Our pastor retired recently and we were blessed with a new and young pastor. It is sad to say that the attendance has dropped. People left because they say they don’t like the new format. Well I have to say that thank goodness we aren’t speaking in tongues, running the pews and falling out in the spirit through laying on of the hands (although if that’s your thing, I guess it’s alright, but I digress), but we worship more openly and the front pews are always full of youth and I feel that’s very important.
Anyway, my point is, I see what you are saying about the culture changing. In fact, last night my husband and I had the privilege of having dinner with our young pastor and his wife. We had a wonderful evening. You would think with the gap in our ages that the conversation would be awkward, but it wasn’t at all. It’s funny that the article mentioned relating to a modern world with topics including Harry Potter because that was some common ground we had.
Our new pastor reads a lot and I wish I had read the article before he and his wife came. We could have talked about the Evangelical lifestyle as Chan put it. I am going to ask him if he has read the book.
I totally agree with you Warner. The world is watching to see how we react to events both good and bad, and how we handle our own family matters. Mother Teresa had so many good quotes about evangelizing starting with our own family.
Yeah I really think loving unconditionally, and especially our enemies is how we become separate from the world.
@tabby68 Sure thing. I’m glad you guys are making your new Pastor feel welcome and that he is reaching out to the youth in your area. I remember a computer science professor who taught algorithms that used Harry Potter to engage his students - common cultural topics turn out to be useful in communicating lots of different types of information May the Lord continue to bless your guys’ Church as you reach out to the community.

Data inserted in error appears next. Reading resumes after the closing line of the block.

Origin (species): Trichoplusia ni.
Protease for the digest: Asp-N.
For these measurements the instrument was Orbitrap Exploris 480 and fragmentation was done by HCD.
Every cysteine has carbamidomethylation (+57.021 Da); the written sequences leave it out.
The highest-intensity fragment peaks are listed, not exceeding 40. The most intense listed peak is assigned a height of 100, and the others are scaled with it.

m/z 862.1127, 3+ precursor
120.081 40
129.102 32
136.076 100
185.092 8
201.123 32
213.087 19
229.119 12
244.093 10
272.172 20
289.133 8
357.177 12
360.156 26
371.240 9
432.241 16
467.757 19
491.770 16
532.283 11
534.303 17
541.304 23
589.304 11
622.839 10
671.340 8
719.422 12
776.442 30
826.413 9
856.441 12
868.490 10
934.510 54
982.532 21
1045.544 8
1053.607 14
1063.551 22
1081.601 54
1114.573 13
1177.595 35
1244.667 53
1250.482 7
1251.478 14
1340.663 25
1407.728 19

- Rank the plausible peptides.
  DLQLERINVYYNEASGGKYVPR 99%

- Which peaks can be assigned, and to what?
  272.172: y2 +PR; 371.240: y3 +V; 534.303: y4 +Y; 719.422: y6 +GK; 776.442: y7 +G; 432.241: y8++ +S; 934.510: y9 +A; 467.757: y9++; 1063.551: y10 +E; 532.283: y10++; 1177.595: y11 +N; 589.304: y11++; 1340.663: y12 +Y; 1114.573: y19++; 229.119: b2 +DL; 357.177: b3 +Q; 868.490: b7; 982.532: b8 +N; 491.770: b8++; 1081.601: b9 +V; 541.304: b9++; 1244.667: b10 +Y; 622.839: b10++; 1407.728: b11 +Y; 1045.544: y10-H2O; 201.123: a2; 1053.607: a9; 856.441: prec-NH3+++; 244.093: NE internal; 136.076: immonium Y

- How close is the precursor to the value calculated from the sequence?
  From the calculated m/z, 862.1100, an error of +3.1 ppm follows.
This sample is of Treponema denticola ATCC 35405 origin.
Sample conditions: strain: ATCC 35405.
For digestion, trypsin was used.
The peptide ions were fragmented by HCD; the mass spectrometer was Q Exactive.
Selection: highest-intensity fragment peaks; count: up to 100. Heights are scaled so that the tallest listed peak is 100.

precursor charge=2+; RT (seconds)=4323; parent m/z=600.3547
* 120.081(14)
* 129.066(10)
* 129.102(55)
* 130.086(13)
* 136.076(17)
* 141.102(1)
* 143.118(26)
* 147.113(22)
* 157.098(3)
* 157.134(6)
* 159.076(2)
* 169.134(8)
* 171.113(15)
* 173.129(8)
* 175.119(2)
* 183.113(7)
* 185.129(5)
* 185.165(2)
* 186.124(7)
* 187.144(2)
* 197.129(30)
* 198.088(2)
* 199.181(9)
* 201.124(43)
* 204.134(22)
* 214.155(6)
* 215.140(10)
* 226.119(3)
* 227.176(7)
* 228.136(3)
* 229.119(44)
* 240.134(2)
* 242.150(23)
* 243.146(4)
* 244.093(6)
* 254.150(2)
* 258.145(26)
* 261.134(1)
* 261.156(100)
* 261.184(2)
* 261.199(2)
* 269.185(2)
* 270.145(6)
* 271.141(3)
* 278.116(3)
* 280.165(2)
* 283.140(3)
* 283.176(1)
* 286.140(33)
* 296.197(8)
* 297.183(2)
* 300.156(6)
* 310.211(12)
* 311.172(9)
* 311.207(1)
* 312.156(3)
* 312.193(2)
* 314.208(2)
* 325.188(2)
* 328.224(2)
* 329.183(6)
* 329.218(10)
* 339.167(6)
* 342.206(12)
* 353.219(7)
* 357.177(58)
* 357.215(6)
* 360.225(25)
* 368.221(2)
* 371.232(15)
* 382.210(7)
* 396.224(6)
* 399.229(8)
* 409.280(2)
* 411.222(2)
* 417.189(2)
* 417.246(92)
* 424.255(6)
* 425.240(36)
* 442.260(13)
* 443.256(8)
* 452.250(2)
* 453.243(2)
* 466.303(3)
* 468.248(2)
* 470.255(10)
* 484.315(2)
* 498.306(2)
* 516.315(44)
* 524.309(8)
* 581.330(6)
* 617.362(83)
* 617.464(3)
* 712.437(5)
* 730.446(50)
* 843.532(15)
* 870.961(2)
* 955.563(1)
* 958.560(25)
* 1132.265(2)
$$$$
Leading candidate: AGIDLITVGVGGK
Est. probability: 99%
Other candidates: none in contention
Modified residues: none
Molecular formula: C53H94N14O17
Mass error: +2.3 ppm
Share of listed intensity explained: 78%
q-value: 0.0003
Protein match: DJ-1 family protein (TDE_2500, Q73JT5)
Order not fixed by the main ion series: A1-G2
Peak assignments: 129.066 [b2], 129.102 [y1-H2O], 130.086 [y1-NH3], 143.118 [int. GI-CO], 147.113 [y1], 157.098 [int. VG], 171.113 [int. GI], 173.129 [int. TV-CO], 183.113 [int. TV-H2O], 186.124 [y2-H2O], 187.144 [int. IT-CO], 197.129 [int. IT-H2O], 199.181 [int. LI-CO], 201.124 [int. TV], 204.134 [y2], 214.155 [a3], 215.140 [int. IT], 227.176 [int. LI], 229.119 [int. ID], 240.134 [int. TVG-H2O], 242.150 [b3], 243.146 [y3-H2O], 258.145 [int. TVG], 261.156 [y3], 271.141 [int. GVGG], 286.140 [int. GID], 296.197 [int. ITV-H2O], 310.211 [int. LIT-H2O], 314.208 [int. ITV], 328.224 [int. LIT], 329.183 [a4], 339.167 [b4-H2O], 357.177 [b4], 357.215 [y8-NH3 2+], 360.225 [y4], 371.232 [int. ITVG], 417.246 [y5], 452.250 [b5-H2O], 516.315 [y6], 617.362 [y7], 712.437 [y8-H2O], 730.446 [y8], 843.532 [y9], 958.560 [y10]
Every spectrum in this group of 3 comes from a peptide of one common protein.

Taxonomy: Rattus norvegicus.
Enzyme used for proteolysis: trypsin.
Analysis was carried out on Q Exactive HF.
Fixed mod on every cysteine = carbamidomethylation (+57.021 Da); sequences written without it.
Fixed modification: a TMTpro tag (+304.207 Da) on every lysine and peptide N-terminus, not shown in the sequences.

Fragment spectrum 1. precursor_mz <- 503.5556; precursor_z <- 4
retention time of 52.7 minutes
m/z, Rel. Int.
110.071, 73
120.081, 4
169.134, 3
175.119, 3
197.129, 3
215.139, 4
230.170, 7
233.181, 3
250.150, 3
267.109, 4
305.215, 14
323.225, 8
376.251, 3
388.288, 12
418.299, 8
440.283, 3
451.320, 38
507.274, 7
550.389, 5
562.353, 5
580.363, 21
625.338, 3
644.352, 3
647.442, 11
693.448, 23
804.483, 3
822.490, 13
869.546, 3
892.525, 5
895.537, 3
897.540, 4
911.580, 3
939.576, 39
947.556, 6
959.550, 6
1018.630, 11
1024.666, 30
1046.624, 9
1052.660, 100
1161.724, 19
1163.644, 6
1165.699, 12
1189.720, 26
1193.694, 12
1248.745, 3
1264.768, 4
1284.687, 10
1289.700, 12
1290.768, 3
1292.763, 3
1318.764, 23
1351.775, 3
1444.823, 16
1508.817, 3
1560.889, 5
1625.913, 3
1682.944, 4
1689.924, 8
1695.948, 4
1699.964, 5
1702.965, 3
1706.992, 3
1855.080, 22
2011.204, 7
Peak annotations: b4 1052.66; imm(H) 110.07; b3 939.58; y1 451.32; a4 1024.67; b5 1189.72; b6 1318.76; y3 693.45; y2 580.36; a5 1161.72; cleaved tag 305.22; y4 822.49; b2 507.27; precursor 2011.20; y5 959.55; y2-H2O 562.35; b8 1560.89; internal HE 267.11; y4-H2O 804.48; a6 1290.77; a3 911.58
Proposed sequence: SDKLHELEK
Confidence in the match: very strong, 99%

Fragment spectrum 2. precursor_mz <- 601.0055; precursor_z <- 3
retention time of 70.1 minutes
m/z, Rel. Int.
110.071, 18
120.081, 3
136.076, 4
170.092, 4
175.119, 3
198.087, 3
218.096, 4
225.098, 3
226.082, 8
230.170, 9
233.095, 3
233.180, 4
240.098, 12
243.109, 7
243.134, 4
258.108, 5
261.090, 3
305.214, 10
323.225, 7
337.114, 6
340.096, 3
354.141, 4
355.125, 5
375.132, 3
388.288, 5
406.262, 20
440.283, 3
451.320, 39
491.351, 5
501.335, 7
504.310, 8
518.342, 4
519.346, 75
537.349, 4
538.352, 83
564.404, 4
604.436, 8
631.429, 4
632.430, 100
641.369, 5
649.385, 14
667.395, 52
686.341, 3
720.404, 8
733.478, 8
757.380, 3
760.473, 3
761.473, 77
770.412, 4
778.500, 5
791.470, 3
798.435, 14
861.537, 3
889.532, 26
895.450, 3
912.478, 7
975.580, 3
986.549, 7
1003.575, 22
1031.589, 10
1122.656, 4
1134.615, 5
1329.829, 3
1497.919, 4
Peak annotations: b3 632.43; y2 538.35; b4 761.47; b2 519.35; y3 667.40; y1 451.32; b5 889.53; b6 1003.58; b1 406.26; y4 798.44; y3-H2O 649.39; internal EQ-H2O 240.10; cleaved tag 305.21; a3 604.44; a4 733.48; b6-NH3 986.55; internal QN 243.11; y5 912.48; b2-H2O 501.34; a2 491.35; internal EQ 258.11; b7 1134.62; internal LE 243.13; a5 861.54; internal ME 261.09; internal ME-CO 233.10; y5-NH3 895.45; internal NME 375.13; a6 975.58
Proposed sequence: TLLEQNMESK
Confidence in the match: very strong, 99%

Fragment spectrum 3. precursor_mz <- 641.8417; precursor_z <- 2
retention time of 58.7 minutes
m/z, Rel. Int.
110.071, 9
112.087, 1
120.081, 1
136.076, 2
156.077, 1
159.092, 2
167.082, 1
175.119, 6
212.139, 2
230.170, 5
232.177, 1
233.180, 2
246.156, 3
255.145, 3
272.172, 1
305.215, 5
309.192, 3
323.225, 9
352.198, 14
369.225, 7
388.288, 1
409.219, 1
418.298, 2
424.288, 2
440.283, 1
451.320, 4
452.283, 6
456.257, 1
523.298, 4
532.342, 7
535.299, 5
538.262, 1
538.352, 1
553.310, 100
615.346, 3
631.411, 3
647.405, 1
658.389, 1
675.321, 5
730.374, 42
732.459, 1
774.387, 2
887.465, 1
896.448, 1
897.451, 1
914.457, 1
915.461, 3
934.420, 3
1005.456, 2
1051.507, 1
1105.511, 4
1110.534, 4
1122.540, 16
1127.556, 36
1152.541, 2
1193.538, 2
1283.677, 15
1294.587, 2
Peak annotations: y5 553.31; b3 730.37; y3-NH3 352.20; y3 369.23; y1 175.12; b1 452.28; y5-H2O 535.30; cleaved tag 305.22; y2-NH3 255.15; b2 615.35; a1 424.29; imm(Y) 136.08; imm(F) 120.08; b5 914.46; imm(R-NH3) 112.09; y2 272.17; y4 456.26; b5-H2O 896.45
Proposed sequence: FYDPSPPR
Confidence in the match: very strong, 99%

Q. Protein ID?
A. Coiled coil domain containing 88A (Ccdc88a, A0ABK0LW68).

That made me remember a text i got from my daughter a while back. She said in her Bible class one of her test questions was:
What happened as a result of the fall in Genesis 4-11?
A) Dinosaurs went extinct
B) Voldemort drank unicorn blood
C) Cain killed Abel
Thank you @tabby68 for the coming up with that question and to everyone who yielded such extremely meaningful answers like @SeanO@WarnerMiller and others. Its really about meeting people where they are. Even as I write this, i know my pastor has gone out now to minister to the transgenders which would sound pretty horrendous to any Nepalese pastor because thats something that our culture detests. But i believe when you would see anyone with the eyes of Jesus you cant help being kind and compassionate. We cant judge anyone just because they sin differently than we do and infact christ died for us while we were still sinners.
As Dr. Ravi says," how do you reach a generation that listens with their eyes and thinks with their emotion?" Gospel not only needs to be heard but seen. I remember couple of weeks back , after the BBQ was over few of my friends(nonchristians) wanted to drink and as they indulged drinking and smoking ,me with some few other christian friends we sat besides them and gave them company. The next day one of them came to me and said ," how can you do that ;sitting late night with us giving us company without indulging drinking and smoking?"
I believe when we truly understand the heart of Jesus we cant never stop loving people and detesting whats wrong .